"The NHS will last as long as there are folk left with the faith to fight for it"
Aneurin Bevan

Sunday, 30 October 2011

NHS Expenditure

The government keeps telling us that they will deliver real terms increases in the NHS budget, but the evidence proves otherwise. Today The Independent says that

"NHS total expenditure [fell] from £102.8bn in 2009-10 to £102.0bn in 2010-11 (in 2010-11 prices, rounded to nearest £0.1bn) – a real terms fall of 0.7 per cent."

Further, the House of Commons Library Standard Note SN/SG/724 (updated September 2011) says that Net NHS Expenditure in 2009-10 (in 2010-11 prices) was £103.2bn and in 2010-11 the expenditure was £102.0bn a real terms decrease of -1.1%.

The House of Commons library standard mote gives tables of NHS funding from when the service was created. Table 2 gives the expenditure on the NHS in England in 2010/11 prices (ie real terms) from 1974/75 to 2014/15. The last five years are the planned expenditure by the current government.The following graph shows the data plotted.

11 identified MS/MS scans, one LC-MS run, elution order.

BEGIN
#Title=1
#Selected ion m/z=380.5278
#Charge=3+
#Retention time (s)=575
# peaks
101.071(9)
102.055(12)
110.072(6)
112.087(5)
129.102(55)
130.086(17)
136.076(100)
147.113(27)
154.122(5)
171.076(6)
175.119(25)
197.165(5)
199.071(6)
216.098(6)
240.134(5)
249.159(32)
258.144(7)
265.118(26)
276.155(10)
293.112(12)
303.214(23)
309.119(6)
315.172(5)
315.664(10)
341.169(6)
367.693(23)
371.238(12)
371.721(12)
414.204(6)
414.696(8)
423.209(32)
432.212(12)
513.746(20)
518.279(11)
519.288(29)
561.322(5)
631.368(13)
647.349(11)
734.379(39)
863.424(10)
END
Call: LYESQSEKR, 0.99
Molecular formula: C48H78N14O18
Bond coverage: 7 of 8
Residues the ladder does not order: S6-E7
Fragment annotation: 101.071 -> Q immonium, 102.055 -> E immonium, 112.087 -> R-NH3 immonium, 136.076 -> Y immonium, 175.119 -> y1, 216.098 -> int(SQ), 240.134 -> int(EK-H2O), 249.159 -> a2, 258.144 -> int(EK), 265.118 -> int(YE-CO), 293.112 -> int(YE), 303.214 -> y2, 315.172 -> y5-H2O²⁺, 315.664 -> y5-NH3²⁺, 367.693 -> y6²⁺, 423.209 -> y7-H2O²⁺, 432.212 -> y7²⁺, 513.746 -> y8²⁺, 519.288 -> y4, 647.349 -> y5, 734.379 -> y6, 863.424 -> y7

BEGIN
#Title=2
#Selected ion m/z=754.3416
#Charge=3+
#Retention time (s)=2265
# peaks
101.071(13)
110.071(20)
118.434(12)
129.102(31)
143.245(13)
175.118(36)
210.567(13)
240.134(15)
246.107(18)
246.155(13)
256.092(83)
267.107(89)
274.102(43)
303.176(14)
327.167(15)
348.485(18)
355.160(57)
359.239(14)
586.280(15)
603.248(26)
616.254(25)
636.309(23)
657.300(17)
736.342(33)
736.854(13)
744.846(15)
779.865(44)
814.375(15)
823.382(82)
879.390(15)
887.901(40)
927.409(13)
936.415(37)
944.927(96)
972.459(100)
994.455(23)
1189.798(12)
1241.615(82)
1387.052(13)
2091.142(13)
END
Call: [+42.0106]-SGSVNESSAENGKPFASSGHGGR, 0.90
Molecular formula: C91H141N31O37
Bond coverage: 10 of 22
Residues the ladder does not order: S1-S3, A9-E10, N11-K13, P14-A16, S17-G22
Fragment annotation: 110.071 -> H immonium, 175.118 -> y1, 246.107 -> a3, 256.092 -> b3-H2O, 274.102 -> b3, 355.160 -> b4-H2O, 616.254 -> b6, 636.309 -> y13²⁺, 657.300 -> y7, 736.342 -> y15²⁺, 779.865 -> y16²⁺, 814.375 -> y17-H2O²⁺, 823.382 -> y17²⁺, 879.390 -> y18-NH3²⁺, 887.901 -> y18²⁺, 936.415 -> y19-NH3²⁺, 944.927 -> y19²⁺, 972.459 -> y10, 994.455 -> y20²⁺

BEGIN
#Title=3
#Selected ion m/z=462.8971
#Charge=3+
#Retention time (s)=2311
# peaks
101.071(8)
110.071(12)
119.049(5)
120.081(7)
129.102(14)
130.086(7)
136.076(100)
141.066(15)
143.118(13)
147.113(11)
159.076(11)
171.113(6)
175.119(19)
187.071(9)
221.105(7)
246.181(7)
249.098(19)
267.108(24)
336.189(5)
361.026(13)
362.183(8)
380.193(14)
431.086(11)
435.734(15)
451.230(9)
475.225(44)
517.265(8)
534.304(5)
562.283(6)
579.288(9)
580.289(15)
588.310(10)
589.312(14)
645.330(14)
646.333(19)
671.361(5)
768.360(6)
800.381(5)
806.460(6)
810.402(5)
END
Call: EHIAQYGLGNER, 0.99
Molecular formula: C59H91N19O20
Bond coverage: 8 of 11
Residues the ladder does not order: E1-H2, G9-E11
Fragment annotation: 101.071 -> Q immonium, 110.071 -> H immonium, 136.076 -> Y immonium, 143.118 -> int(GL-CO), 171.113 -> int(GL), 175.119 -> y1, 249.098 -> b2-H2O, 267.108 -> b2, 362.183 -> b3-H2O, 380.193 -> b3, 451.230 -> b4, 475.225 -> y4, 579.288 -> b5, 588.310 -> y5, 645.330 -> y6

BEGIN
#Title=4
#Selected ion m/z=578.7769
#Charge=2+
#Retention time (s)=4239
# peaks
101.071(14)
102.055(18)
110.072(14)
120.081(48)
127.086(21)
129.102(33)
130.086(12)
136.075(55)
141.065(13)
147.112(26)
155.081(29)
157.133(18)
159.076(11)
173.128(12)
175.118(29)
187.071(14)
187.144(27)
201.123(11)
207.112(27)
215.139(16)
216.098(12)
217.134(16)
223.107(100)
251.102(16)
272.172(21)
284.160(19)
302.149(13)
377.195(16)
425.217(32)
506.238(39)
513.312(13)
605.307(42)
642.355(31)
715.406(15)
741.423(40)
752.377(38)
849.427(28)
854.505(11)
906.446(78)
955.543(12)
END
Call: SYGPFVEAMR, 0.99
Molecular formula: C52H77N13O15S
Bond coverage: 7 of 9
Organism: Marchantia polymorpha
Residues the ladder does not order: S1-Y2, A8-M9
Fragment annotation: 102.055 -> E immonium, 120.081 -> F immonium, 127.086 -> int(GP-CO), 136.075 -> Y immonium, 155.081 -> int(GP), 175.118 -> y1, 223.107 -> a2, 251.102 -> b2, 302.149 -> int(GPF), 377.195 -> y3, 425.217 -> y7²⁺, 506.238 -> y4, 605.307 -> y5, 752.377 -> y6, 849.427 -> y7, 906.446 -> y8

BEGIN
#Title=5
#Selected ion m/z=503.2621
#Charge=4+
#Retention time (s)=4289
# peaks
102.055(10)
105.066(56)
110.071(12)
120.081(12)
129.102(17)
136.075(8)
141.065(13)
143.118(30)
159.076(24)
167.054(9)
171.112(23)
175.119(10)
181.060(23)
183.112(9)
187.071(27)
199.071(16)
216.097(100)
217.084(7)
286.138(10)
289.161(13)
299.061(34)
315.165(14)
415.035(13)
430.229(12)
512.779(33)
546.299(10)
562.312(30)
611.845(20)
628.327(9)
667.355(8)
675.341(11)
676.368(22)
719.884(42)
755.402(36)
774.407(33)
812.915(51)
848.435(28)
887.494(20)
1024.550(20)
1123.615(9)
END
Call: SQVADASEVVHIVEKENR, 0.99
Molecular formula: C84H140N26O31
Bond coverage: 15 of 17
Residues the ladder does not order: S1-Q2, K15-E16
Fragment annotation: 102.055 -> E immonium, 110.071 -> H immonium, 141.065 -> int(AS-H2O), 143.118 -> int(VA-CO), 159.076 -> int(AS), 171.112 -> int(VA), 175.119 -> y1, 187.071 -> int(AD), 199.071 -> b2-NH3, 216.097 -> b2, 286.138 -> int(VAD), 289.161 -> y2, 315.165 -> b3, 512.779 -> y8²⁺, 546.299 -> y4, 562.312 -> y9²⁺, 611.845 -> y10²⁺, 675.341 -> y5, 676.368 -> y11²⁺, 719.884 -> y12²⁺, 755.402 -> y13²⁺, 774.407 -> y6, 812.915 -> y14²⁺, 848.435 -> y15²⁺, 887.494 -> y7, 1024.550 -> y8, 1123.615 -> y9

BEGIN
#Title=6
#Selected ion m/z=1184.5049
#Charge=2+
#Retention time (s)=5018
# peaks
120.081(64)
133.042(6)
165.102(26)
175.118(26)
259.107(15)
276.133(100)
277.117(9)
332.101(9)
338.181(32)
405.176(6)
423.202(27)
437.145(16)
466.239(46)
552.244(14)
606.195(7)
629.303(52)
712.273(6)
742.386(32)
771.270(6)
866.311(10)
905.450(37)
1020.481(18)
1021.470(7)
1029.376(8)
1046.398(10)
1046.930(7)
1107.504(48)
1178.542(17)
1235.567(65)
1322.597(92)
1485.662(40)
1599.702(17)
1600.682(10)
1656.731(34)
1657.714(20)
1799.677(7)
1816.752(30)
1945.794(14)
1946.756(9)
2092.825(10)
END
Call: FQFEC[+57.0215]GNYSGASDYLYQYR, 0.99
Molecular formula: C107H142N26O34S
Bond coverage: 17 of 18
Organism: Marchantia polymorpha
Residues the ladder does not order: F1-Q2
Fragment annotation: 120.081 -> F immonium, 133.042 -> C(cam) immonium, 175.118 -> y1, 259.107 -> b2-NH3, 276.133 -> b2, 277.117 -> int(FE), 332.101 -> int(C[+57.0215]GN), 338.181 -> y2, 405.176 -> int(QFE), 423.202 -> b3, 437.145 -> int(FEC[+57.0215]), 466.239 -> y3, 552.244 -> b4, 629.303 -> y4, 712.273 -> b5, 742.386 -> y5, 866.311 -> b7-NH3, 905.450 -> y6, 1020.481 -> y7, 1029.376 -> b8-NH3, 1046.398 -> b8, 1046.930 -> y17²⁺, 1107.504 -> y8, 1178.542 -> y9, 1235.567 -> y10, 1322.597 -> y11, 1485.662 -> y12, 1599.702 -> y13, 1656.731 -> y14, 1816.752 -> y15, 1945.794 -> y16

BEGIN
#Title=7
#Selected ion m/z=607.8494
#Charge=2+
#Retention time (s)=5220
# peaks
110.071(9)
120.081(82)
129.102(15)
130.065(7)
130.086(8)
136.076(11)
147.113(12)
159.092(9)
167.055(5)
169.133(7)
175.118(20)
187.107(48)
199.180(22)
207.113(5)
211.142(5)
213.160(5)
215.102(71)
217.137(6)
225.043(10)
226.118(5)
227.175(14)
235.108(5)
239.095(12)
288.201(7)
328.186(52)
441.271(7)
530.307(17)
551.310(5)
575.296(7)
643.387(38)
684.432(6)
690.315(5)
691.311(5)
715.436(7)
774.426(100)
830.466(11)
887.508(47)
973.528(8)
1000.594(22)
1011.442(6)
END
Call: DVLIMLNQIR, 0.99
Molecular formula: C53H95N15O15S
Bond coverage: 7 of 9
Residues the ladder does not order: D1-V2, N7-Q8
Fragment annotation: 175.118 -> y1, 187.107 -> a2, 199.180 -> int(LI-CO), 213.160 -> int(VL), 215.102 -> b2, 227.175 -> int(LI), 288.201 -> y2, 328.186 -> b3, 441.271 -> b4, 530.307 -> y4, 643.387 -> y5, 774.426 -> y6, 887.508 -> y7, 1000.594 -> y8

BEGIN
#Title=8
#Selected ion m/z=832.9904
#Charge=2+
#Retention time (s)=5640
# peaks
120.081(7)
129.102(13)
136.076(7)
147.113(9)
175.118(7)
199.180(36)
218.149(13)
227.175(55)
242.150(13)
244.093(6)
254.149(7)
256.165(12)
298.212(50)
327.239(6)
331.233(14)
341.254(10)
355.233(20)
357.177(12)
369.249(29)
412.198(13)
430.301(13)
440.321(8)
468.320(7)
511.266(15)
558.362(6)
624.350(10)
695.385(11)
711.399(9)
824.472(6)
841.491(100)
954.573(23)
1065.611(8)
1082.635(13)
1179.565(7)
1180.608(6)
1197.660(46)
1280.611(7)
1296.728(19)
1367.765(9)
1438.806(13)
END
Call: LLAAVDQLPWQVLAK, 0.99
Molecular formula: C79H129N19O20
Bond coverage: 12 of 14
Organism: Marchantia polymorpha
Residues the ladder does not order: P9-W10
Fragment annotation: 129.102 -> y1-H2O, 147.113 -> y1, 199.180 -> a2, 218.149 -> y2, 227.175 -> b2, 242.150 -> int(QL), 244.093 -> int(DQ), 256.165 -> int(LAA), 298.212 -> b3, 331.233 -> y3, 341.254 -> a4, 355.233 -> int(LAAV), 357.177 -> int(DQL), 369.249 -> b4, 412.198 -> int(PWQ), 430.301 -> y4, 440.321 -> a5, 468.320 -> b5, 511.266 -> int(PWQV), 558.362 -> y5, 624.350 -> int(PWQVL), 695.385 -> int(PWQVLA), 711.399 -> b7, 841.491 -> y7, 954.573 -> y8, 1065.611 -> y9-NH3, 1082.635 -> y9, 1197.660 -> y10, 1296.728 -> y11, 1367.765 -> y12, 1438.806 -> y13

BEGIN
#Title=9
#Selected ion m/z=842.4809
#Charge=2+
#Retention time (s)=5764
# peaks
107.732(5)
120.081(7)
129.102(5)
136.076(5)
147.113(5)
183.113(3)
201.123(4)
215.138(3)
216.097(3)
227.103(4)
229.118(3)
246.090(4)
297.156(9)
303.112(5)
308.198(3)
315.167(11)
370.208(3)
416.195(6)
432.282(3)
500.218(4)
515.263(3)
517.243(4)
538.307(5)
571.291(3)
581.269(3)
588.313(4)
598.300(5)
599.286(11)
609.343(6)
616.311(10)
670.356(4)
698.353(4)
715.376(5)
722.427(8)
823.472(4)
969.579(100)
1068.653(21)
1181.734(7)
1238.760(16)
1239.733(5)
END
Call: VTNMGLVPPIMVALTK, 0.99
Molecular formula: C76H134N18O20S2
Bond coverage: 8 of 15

I have published a graph like this before, this new one is updated to show the new figures in the standard note (effectively, the dip seen for 2010-11). I have fitted three lines to this data, one for the Thatcher/Major years, one for Blair/Brown and the final one for the Cameron era. It is very clear that the current government is squeezing the NHS.

In the following graph I have plotted the data from 2006 with the Blair/Brown trend line plotted in blue and the Thatcher/Major trend in red. Clearly Cameron's funding is less than if the Blair/Brown spending had continued at the same rate, but what is striking is how Cameron's spending compares with Thatcher/Major. If the NHS were funded by Conservatives from the 80s we would have real terms increases of about £1bn every year, instead there is flat funding.

1 comment:

  1. The question is not how much did the budget increase under Labour? It is rather, how much of this increase fed the insatiable greed of the consultants and top managers, how much went on vital new buildings and equipment, how much went to drug companies, to PFI suppliers, and how much went to low paid staff? And it would also be good to adjust downwards for how much went back to the government in pension surplus, income tax, VAT and national insurance: NHS expenditure isnt a one way street.